We love having our community involved in reviews and family holidays. This review is from Helena a mum of one who recently visited Lisbon with her family.
My first trip abroad with my daughter, Sui, was when she was 4 months old. I was on my own flying to NYC. It meant having to carry her while going to the loo, bringing along a very heavy carry-on and ensuring I had absolutely everything we might need: enough diapers for a week; several changes of clothes; creams and so on. I was worried to bother our seat neighbors and, at one point, she kicked ice cream onto the woman sitting next to me. Needless to say, I was a nervous wreck. I didn’t realize that would be one of the easier trips, nor the bigger challenges the toddler stage would present. But we have taken many trips since, and throughout this time, I have learned ways to make our trip more enjoyable and less challenging.
My husband, Lee, Sui and I decided to take a trip to Lisbon for six nights during the Easter break. However nice it is to stay in hotels, where you don’t have to cook or make a bed, we find having an apartment with Sui makes our stay flow easier. We found a flat on AirBnb in the Chiado area, which was very centrally-located and yet quiet at night. The pros were many. We were perfectly located in a smart area of Lisbon but paying far less than at a hotel. Sui got to have her own room (we try to get her excited about this) and she gets to put her books and pyjamas as she likes. This means we can have a glass of vino and our own date night in the apartment with yummy Portuguese delights, once she’s asleep. It also means we can eat a healthy meal, every once in a while, to balance the overindulgences: Portuguese patisseries, like Pasteis de Belem or Pastelaria Benard and the amazing food and wine at the Jose Avillez’s restaurants (we only tried two but can’t wait to go back for the others, including his two Michelin star Belcanto).
Lisbon is a pretty manageable city but it is full of hills and children don’t tend to be the best at walking the city, do they? This is where bribery is handy. Bribe 1: At the start of the trip we tell Sui she can choose one thing from that city to buy. The first day she chooses a paper cut-out traditional Portuguese dress set. She’s convinced that’s it! But we tell her she needs to look at all of the other shops to make sure, as she can only choose one thing. It works. It means we can peruse more shops. When she wants to go to the apartment, we say, she can’t stop yet as she needs to makes sure she’s picked the right thing. Bribe 2: desserts. Promising a typical Portuguese dessert works amazingly well at tactical moments, for example, when visiting the castle, when she no longer wants to walk or when she has to finish her meal.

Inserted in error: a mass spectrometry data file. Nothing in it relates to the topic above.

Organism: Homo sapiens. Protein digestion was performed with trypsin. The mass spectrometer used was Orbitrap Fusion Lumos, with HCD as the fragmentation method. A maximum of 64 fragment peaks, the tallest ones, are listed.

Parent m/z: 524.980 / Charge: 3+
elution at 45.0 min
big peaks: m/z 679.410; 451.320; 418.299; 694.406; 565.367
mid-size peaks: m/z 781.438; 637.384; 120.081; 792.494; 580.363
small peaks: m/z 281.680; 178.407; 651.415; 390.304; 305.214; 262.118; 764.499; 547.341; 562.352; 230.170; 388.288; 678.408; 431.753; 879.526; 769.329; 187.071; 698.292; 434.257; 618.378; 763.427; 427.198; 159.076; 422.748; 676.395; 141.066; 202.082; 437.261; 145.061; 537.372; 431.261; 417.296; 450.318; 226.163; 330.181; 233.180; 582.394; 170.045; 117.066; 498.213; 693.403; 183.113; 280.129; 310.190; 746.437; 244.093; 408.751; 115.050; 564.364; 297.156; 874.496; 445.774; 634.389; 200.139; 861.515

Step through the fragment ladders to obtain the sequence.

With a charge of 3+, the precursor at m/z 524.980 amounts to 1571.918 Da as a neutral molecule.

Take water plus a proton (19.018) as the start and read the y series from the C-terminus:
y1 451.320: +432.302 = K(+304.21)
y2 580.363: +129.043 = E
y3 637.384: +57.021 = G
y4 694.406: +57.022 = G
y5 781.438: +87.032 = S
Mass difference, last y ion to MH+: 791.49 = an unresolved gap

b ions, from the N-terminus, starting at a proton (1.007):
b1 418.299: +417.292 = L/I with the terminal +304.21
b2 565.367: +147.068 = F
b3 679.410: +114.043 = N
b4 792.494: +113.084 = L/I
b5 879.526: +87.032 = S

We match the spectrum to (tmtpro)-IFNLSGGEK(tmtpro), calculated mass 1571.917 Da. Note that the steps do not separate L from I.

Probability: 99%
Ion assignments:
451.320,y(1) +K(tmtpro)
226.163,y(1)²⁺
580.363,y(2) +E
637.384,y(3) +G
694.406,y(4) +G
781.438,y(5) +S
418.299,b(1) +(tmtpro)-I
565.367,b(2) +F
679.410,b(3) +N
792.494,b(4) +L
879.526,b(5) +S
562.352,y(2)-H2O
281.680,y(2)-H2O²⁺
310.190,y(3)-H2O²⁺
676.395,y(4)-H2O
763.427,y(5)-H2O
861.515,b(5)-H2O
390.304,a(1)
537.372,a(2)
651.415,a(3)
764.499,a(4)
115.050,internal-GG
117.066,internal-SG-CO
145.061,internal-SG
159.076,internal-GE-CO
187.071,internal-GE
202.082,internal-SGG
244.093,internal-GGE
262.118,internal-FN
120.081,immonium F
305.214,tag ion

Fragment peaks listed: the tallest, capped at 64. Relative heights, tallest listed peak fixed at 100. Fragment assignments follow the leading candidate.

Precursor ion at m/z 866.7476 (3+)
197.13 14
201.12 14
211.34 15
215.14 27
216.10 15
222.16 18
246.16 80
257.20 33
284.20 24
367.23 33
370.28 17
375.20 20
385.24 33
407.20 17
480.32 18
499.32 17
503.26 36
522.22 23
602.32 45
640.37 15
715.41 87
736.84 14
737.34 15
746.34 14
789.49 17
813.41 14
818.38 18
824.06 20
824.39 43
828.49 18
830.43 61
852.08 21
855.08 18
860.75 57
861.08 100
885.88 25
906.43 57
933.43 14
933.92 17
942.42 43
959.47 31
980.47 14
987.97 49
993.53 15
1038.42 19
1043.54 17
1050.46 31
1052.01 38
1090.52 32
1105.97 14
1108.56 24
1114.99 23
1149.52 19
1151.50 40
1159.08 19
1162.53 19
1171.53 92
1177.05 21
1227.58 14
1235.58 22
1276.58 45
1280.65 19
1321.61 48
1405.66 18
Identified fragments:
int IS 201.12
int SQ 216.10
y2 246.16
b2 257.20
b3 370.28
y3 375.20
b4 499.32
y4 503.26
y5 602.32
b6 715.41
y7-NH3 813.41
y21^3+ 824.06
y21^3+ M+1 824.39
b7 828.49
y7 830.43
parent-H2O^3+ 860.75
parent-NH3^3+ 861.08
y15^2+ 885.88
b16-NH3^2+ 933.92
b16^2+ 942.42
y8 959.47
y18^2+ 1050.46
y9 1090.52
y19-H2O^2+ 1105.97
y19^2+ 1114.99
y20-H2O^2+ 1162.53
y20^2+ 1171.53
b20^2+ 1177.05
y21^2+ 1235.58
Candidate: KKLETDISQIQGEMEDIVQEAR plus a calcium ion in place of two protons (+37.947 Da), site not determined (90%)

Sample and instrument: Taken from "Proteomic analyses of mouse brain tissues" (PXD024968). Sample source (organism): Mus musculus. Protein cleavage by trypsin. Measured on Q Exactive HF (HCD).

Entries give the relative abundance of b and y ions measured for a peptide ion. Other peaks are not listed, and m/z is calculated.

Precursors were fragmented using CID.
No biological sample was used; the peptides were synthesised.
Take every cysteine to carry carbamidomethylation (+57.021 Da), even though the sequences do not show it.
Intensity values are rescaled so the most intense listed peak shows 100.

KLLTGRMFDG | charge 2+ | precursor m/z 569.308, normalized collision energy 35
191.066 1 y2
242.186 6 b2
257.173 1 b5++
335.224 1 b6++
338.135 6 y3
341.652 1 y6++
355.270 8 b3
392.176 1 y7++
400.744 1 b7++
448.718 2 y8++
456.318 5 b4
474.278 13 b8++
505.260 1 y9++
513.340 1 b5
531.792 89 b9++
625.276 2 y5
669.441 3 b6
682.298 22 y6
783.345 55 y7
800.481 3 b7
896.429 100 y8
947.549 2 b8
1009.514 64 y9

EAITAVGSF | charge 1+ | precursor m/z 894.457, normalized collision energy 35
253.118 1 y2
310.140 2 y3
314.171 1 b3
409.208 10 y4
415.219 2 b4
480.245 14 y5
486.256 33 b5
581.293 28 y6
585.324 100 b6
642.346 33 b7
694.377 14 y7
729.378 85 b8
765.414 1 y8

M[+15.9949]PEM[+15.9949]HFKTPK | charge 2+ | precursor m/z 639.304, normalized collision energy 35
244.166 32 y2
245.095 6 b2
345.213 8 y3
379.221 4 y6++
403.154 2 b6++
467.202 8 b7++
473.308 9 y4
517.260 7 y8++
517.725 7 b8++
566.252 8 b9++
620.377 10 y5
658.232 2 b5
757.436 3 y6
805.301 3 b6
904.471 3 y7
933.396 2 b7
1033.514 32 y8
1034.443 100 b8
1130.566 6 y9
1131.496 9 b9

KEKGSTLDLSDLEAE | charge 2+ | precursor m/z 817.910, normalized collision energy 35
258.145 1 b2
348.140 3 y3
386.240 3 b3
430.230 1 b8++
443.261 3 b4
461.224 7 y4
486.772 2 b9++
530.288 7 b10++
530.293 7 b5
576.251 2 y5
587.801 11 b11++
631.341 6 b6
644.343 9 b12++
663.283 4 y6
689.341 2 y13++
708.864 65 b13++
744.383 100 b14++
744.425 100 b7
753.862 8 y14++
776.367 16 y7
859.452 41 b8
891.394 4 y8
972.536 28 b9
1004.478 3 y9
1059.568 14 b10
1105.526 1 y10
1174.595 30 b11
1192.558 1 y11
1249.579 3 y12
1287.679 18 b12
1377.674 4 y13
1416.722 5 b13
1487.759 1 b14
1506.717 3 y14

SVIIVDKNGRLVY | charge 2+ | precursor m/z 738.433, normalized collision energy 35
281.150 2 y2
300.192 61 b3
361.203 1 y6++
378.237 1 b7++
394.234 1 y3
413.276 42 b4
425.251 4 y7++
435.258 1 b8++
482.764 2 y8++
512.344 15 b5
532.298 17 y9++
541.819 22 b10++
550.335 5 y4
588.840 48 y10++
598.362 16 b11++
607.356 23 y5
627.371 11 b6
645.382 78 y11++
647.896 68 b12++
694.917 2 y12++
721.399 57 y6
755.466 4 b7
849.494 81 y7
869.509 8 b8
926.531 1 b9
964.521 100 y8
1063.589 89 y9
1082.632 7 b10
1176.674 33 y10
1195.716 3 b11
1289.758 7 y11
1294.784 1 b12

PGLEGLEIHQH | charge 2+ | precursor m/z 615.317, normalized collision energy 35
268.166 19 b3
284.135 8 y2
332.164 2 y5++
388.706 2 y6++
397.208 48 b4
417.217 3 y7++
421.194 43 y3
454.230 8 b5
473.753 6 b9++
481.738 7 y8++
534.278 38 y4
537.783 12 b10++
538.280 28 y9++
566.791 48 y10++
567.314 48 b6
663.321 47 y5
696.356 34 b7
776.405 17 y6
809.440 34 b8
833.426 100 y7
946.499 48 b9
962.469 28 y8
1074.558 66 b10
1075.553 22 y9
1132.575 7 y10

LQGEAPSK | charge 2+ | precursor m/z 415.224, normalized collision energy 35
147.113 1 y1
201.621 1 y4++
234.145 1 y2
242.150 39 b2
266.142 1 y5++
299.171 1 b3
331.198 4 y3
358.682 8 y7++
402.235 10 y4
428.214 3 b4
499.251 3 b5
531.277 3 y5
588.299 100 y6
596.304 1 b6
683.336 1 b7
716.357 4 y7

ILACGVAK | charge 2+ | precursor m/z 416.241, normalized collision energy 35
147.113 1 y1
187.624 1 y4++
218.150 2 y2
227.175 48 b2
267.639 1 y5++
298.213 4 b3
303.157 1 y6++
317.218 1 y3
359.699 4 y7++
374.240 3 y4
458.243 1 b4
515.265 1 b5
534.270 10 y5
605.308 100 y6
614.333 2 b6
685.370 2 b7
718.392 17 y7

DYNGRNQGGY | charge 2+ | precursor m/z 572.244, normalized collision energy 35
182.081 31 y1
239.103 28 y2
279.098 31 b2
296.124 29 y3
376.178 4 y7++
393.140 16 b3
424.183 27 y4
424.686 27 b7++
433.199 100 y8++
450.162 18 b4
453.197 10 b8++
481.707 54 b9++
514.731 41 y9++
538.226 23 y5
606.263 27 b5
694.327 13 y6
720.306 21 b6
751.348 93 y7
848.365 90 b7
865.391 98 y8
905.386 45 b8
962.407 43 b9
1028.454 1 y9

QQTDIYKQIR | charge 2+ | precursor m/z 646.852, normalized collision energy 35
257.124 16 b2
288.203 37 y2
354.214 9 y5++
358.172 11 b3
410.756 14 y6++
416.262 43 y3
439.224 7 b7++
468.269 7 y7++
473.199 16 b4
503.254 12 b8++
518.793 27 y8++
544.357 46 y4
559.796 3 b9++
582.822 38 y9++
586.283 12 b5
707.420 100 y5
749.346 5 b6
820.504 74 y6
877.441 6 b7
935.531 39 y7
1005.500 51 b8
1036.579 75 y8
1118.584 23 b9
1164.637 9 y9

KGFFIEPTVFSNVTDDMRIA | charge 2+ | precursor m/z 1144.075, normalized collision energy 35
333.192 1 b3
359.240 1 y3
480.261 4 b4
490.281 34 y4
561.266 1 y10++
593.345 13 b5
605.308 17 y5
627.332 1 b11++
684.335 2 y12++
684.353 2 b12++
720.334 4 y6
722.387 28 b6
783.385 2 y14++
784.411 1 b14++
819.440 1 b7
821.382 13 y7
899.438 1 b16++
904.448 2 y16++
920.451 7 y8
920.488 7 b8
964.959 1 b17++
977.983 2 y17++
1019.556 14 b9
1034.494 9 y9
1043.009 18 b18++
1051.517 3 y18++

And finally, we came to the realization that bringing the right activities versus sheer amount is key. I used to bring so many toys and activities and have paid many excess baggage fees as a result! Not that I cared at the time because having a happy child on holiday seemed more important. But it is easier now and I choose with her. We choose one or two activity books for the plane, restaurants, the apartment. And one or two reading books for story time. And a game, be it cards, memory game or a puzzle. It works. We also find creating stories helps pass time when she starts to say things are getting ‘boring’. We each take turns starting a story and then pass it to the next person until someone decides to end it and we start again. (By the way, I am not adverse to the iPad and, in desperate times, we do use it.)
Sui is now 5 and it is truly easier. Not only is her ability to concentrate and focus on tasks a huge help, but our trials and errors have helped us travel better. I am happy to be at this stage.
By the way, she did end up picking the cut-out paper Portguese dresses. And Lee and I are still cutting the damn things out!
*If you would like to contribute with your family day out or holiday, we would love to hear from you.